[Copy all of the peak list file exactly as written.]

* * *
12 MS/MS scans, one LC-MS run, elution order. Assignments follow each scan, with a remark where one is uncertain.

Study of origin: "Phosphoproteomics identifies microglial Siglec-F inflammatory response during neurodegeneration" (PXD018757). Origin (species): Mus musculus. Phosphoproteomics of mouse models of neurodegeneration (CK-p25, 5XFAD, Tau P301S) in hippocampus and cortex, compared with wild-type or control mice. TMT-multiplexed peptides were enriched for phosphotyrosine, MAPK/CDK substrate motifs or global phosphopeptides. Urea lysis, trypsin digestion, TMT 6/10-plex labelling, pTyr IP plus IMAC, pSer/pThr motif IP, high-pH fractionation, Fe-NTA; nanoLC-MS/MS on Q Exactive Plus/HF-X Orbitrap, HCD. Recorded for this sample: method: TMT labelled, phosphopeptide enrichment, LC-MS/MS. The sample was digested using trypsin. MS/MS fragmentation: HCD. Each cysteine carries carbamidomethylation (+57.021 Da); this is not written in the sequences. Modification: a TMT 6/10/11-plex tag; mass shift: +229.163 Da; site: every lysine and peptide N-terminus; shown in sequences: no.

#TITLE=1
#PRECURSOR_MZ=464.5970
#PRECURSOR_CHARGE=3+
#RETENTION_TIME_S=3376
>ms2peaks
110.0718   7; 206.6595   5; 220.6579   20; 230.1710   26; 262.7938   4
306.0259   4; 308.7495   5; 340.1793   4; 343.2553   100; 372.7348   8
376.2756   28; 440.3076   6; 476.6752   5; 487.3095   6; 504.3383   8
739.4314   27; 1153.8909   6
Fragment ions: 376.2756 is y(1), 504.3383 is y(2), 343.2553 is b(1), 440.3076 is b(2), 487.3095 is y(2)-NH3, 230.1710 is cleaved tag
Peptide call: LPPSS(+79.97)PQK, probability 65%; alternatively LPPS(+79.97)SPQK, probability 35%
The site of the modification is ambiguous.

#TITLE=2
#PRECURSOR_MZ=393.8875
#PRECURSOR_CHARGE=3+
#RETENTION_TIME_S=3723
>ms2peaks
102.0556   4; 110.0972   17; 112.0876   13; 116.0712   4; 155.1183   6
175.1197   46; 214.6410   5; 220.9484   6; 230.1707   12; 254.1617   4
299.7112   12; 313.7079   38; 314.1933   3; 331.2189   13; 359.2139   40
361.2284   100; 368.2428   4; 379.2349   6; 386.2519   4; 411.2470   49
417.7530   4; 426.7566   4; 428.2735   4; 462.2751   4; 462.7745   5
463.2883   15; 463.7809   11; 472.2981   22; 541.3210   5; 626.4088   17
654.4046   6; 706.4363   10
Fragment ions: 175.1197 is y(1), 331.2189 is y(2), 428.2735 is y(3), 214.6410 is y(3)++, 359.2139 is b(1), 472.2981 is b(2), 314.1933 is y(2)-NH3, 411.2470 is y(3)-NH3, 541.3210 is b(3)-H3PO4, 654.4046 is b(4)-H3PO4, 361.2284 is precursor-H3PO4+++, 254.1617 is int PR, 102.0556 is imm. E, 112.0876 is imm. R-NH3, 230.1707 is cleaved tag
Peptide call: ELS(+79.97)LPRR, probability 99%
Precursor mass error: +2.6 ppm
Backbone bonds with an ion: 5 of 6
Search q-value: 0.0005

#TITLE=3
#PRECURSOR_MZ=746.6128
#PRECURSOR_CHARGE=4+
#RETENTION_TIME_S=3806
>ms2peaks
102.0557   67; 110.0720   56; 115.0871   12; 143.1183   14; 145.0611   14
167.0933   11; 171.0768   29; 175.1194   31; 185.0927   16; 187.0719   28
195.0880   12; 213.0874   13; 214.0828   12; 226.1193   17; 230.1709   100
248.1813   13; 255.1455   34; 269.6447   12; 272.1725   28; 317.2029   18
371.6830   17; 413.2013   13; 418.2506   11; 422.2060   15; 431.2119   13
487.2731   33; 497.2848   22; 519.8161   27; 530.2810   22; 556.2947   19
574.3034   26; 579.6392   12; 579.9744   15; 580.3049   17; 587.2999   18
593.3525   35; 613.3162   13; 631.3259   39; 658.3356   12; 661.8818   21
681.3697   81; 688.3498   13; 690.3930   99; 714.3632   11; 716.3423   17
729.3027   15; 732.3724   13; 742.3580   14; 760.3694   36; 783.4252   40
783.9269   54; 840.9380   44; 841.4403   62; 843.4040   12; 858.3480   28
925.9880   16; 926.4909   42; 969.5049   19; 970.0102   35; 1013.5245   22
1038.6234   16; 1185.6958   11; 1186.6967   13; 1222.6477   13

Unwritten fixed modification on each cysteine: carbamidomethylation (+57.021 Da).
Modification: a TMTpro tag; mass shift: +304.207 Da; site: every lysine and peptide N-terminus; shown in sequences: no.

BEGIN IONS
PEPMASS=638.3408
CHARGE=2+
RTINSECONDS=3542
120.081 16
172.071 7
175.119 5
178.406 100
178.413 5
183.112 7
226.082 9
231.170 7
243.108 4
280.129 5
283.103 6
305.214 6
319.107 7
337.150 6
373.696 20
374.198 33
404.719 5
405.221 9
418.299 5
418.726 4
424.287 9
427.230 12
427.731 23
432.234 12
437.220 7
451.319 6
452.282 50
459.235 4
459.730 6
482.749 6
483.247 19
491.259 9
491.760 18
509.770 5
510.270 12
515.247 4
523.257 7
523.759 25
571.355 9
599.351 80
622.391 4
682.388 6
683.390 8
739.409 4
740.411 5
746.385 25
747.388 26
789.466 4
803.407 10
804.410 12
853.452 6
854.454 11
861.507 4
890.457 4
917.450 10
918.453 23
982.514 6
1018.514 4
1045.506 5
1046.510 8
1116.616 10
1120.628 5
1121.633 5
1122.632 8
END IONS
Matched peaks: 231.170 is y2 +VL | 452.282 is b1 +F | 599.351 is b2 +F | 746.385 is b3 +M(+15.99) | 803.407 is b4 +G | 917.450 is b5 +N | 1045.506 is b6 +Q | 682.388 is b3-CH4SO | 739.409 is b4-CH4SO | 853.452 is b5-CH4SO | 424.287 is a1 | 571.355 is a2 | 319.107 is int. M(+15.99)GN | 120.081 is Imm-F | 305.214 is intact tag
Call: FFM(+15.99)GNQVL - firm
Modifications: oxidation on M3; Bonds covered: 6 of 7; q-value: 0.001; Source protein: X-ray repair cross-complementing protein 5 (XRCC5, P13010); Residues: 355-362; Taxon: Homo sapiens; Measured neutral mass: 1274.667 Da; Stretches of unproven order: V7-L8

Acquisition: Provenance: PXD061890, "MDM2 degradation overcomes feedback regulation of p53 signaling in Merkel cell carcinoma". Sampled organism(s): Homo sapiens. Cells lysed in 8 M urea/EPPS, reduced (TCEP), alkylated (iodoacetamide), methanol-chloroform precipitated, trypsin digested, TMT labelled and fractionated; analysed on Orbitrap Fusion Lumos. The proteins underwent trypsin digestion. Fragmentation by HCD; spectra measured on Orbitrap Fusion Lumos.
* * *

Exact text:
12 MS/MS scans, one LC-MS run, elution order. Assignments follow each scan, with a remark where one is uncertain.

Study of origin: "Phosphoproteomics identifies microglial Siglec-F inflammatory response during neurodegeneration" (PXD018757). Origin (species): Mus musculus. Phosphoproteomics of mouse models of neurodegeneration (CK-p25, 5XFAD, Tau P301S) in hippocampus and cortex, compared with wild-type or control mice. TMT-multiplexed peptides were enriched for phosphotyrosine, MAPK/CDK substrate motifs or global phosphopeptides. Urea lysis, trypsin digestion, TMT 6/10-plex labelling, pTyr IP plus IMAC, pSer/pThr motif IP, high-pH fractionation, Fe-NTA; nanoLC-MS/MS on Q Exactive Plus/HF-X Orbitrap, HCD. Recorded for this sample: method: TMT labelled, phosphopeptide enrichment, LC-MS/MS. The sample was digested using trypsin. MS/MS fragmentation: HCD. Each cysteine carries carbamidomethylation (+57.021 Da); this is not written in the sequences. Modification: a TMT 6/10/11-plex tag; mass shift: +229.163 Da; site: every lysine and peptide N-terminus; shown in sequences: no.

#TITLE=1
#PRECURSOR_MZ=464.5970
#PRECURSOR_CHARGE=3+
#RETENTION_TIME_S=3376
>ms2peaks
110.0718   7; 206.6595   5; 220.6579   20; 230.1710   26; 262.7938   4
306.0259   4; 308.7495   5; 340.1793   4; 343.2553   100; 372.7348   8
376.2756   28; 440.3076   6; 476.6752   5; 487.3095   6; 504.3383   8
739.4314   27; 1153.8909   6
Fragment ions: 376.2756 is y(1), 504.3383 is y(2), 343.2553 is b(1), 440.3076 is b(2), 487.3095 is y(2)-NH3, 230.1710 is cleaved tag
Peptide call: LPPSS(+79.97)PQK, probability 65%; alternatively LPPS(+79.97)SPQK, probability 35%
The site of the modification is ambiguous.

#TITLE=2
#PRECURSOR_MZ=393.8875
#PRECURSOR_CHARGE=3+
#RETENTION_TIME_S=3723
>ms2peaks
102.0556   4; 110.0972   17; 112.0876   13; 116.0712   4; 155.1183   6
175.1197   46; 214.6410   5; 220.9484   6; 230.1707   12; 254.1617   4
299.7112   12; 313.7079   38; 314.1933   3; 331.2189   13; 359.2139   40
361.2284   100; 368.2428   4; 379.2349   6; 386.2519   4; 411.2470   49
417.7530   4; 426.7566   4; 428.2735   4; 462.2751   4; 462.7745   5
463.2883   15; 463.7809   11; 472.2981   22; 541.3210   5; 626.4088   17
654.4046   6; 706.4363   10
Fragment ions: 175.1197 is y(1), 331.2189 is y(2), 428.2735 is y(3), 214.6410 is y(3)++, 359.2139 is b(1), 472.2981 is b(2), 314.1933 is y(2)-NH3, 411.2470 is y(3)-NH3, 541.3210 is b(3)-H3PO4, 654.4046 is b(4)-H3PO4, 361.2284 is precursor-H3PO4+++, 254.1617 is int PR, 102.0556 is imm. E, 112.0876 is imm. R-NH3, 230.1707 is cleaved tag
Peptide call: ELS(+79.97)LPRR, probability 99%
Precursor mass error: +2.6 ppm
Backbone bonds with an ion: 5 of 6
Search q-value: 0.0005

#TITLE=3
#PRECURSOR_MZ=746.6128
#PRECURSOR_CHARGE=4+
#RETENTION_TIME_S=3806
>ms2peaks
102.0557   67; 110.0720   56; 115.0871   12; 143.1183   14; 145.0611   14
167.0933   11; 171.0768   29; 175.1194   31; 185.0927   16; 187.0719   28
195.0880   12; 213.0874   13; 214.0828   12; 226.1193   17; 230.1709   100
248.1813   13; 255.1455   34; 269.6447   12; 272.1725   28; 317.2029   18
371.6830   17; 413.2013   13; 418.2506   11; 422.2060   15; 431.2119   13
487.2731   33; 497.2848   22; 519.8161   27; 530.2810   22; 556.2947   19
574.3034   26; 579.6392   12; 579.9744   15; 580.3049   17; 587.2999   18
593.3525   35; 613.3162   13; 631.3259   39; 658.3356   12; 661.8818   21
681.3697   81; 688.3498   13; 690.3930   99; 714.3632   11; 716.3423   17
729.3027   15; 732.3724   13; 742.3580   14; 760.3694   36; 783.4252   40
783.9269   54; 840.9380   44; 841.4403   62; 843.4040   12; 858.3480   28
925.9880   16; 926.4909   42; 969.5049   19; 970.0102   35; 1013.5245   22
1038.6234   16; 1185.6958   11; 1186.6967   13; 1222.6477   13

Unwritten fixed modification on each cysteine: carbamidomethylation (+57.021 Da).
Modification: a TMTpro tag; mass shift: +304.207 Da; site: every lysine and peptide N-terminus; shown in sequences: no.

BEGIN IONS
PEPMASS=638.3408
CHARGE=2+
RTINSECONDS=3542
120.081 16
172.071 7
175.119 5
178.406 100
178.413 5
183.112 7
226.082 9
231.170 7
243.108 4
280.129 5
283.103 6
305.214 6
319.107 7
337.150 6
373.696 20
374.198 33
404.719 5
405.221 9
418.299 5
418.726 4
424.287 9
427.230 12
427.731 23
432.234 12
437.220 7
451.319 6
452.282 50
459.235 4
459.730 6
482.749 6
483.247 19
491.259 9
491.760 18
509.770 5
510.270 12
515.247 4
523.257 7
523.759 25
571.355 9
599.351 80
622.391 4
682.388 6
683.390 8
739.409 4
740.411 5
746.385 25
747.388 26
789.466 4
803.407 10
804.410 12
853.452 6
854.454 11
861.507 4
890.457 4
917.450 10
918.453 23
982.514 6
1018.514 4
1045.506 5
1046.510 8
1116.616 10
1120.628 5
1121.633 5
1122.632 8
END IONS
Matched peaks: 231.170 is y2 +VL | 452.282 is b1 +F | 599.351 is b2 +F | 746.385 is b3 +M(+15.99) | 803.407 is b4 +G | 917.450 is b5 +N | 1045.506 is b6 +Q | 682.388 is b3-CH4SO | 739.409 is b4-CH4SO | 853.452 is b5-CH4SO | 424.287 is a1 | 571.355 is a2 | 319.107 is int. M(+15.99)GN | 120.081 is Imm-F | 305.214 is intact tag
Call: FFM(+15.99)GNQVL - firm
Modifications: oxidation on M3; Bonds covered: 6 of 7; q-value: 0.001; Source protein: X-ray repair cross-complementing protein 5 (XRCC5, P13010); Residues: 355-362; Taxon: Homo sapiens; Measured neutral mass: 1274.667 Da; Stretches of unproven order: V7-L8

Acquisition: Provenance: PXD061890, "MDM2 degradation overcomes feedback regulation of p53 signaling in Merkel cell carcinoma". Sampled organism(s): Homo sapiens. Cells lysed in 8 M urea/EPPS, reduced (TCEP), alkylated (iodoacetamide), methanol-chloroform precipitated, trypsin digested, TMT labelled and fractionated; analysed on Orbitrap Fusion Lumos. The proteins underwent trypsin digestion. Fragmentation by HCD; spectra measured on Orbitrap Fusion Lumos.